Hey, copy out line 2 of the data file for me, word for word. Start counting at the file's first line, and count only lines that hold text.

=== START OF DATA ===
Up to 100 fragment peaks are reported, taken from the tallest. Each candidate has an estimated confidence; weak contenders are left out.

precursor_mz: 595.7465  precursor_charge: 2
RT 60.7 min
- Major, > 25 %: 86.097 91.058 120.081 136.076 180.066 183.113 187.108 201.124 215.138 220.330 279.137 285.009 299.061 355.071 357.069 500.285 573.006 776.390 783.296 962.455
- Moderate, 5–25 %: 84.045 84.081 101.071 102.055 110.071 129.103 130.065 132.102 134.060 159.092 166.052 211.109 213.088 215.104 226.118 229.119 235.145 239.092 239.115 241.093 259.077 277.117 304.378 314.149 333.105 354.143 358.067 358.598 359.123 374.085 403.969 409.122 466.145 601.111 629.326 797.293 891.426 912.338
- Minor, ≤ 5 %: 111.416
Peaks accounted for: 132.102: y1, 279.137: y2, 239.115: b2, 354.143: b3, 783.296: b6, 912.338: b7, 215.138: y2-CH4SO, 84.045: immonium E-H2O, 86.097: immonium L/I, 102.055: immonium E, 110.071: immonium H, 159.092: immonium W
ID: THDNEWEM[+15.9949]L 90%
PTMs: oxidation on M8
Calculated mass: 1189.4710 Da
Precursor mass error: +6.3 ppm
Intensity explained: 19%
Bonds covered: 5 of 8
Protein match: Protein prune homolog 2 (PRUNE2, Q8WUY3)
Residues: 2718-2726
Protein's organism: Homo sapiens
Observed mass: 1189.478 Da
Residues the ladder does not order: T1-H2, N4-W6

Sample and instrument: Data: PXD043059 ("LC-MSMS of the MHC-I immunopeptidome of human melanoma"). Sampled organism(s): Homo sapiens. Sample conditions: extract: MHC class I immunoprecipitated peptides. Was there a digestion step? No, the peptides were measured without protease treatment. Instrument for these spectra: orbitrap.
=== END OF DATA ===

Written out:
precursor_mz: 595.7465  precursor_charge: 2